When Ms. Curley died, one of the town’s local newspapers included in its story about her death every arrest or time of trouble the young woman had experienced in her short life. As a result, those attending her wake later that night, many of whom were unsure of what to say to the girl’s grieving parents, mentioned the article they had read about her earlier in the day. Ms. Gibbons and her husband were horrified, she said.
“If Kelsey had died of cancer we would be talking about what a great fight she fought … and she did,” Ms. Gibbons said.
Instead, those around town who consoled her and her husband expressed their sympathy but always had a big “but” attached to their condolences because of the nature of Ms. Curley’s death, she said.
When Ms. Gibbons tragically lost her 3-year-old son in an accident several years ago, the outpouring of support from the town was unmatched, she said. But when Ms. Curley passed away, things were different.
“What I learned by observation in being on the periphery, and also being a part of it, this year, is that when a child dies of drug addiction that you’re not consoled the same way.”
Siblings especially, she said, “carry a shame” when a brother or sister dies from an overdose because of the stigma attached to it.
Ms. Gibbons and Mr. Curley hope to establish group therapy geared specifically toward surviving family members of individuals who have died as a result of drug addiction. The couple, along with Ms. Curley’s siblings and step-siblings, attended group therapy sessions several times over the last year. The problem, Ms. Gibbons said, was that the sessions were for families who had lost a young family member, but not necessarily one that had died as the result of an overdose. It was clear in these meetings that Ms. Gibbons’ and her family’s issues were “very different” from those the rest of the group was dealing with. Specific grief counseling, Ms. Gibbons said, is therefore a crucial part of her mission.
State Sen. Scott Frantz (R-36th District) has been on board with Ms. Gibbon’s objective from the very beginning. He is “happy, willing and able to help in any way,” Ms. Gibbons said, and he is working with her to get age-appropriate NA meetings off the ground in town and then, if possible, statewide.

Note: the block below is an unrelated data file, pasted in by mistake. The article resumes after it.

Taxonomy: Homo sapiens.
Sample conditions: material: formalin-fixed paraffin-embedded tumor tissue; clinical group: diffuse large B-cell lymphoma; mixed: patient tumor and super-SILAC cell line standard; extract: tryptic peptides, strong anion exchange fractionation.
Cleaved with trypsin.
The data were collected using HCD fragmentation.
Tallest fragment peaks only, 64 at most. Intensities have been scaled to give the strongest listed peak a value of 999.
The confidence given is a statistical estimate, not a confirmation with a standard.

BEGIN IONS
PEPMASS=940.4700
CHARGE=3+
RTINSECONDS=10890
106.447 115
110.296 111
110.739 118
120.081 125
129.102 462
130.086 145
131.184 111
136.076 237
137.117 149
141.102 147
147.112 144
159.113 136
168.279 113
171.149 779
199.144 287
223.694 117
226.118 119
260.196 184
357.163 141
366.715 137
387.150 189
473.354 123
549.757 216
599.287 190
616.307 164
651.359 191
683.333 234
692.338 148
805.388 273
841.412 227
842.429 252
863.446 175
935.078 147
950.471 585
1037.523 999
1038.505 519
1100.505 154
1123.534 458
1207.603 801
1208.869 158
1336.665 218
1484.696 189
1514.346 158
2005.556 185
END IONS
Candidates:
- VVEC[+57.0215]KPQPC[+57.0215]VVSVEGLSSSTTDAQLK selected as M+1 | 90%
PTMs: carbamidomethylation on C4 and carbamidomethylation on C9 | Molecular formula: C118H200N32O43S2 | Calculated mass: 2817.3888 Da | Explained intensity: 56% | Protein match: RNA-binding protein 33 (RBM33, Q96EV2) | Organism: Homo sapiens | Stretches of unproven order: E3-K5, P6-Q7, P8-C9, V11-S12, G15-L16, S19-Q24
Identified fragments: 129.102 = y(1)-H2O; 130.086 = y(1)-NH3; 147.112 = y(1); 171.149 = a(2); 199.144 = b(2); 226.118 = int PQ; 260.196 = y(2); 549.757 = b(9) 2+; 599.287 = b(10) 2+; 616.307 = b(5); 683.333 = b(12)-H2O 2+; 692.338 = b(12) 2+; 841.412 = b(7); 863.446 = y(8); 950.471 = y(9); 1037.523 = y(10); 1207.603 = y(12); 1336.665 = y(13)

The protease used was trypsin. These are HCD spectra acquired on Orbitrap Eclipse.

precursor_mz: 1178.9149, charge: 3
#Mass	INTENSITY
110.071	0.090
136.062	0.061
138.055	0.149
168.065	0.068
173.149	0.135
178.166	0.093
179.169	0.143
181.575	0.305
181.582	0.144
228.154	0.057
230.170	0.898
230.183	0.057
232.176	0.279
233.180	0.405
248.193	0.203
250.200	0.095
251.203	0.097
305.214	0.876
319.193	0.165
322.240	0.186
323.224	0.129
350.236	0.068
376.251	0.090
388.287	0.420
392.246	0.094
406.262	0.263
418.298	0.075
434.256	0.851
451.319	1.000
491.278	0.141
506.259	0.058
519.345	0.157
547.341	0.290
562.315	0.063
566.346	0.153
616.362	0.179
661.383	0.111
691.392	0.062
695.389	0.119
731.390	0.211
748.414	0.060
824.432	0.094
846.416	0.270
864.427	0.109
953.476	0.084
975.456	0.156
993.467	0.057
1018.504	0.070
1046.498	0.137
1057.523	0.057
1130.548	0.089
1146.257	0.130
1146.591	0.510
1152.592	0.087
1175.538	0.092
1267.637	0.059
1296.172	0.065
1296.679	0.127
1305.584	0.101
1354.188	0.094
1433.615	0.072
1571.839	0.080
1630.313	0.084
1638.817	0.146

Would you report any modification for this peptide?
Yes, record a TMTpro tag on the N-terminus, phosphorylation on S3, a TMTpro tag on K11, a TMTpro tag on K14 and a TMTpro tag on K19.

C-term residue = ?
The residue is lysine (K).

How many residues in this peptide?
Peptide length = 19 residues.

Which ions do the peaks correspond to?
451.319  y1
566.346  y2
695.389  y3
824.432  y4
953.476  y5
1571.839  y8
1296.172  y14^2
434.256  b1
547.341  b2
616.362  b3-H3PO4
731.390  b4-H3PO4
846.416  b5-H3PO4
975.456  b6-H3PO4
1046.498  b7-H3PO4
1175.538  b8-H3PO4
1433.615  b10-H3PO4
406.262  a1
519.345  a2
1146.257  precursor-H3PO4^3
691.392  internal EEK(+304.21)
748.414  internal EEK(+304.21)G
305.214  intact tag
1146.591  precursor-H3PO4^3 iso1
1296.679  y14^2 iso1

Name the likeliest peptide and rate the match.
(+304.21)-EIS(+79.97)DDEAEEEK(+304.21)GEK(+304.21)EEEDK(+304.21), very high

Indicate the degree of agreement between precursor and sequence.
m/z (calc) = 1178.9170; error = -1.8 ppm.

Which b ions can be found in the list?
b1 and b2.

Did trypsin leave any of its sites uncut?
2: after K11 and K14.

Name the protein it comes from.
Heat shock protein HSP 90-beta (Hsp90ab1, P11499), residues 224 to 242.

That process, however, will need funding in order to take off. Ms. Gibbons held a fund-raising event over the weekend, during which she offered pieces of her art collection for sale, including pieces from the several international art symposiums and exhibits she has hosted over the last few years, she said. Additionally, she offered signed copies of her book The Definitive Book About ICEHOTEL Art & Design for sale at the event.
All the event’s proceeds were donated to what Ms. Gibbons has christened “Challenges and Passions” — the official 501(c)(3) charity she recently created in celebration of Ms. Curley, which will fund the establishment of NA meetings around town, from the cost of renting space to the coffee and tea served at meetings, she said.
“This is Michael’s way and my way of honoring Kelsey,” she said.
Ms. Curley always felt better when she was actively going to NA meetings because of the support she received there, Ms. Gibbons said. Now it is her goal to find a way to “fortify that support and really get the community to embrace these kids as opposed to saying, ‘Oh boy, there they go again,’” she said.
If possible, Ms. Gibbons will take her concept of age-specified NA meetings nationwide, she said. Drug addiction “is a lot bigger than we are at this point,” she said, “and we’re losing our kids.”
To donate time, expertise or funds, or to simply stay in the loop with Ms. Gibbons’ project, contact her at firstname.lastname@example.org.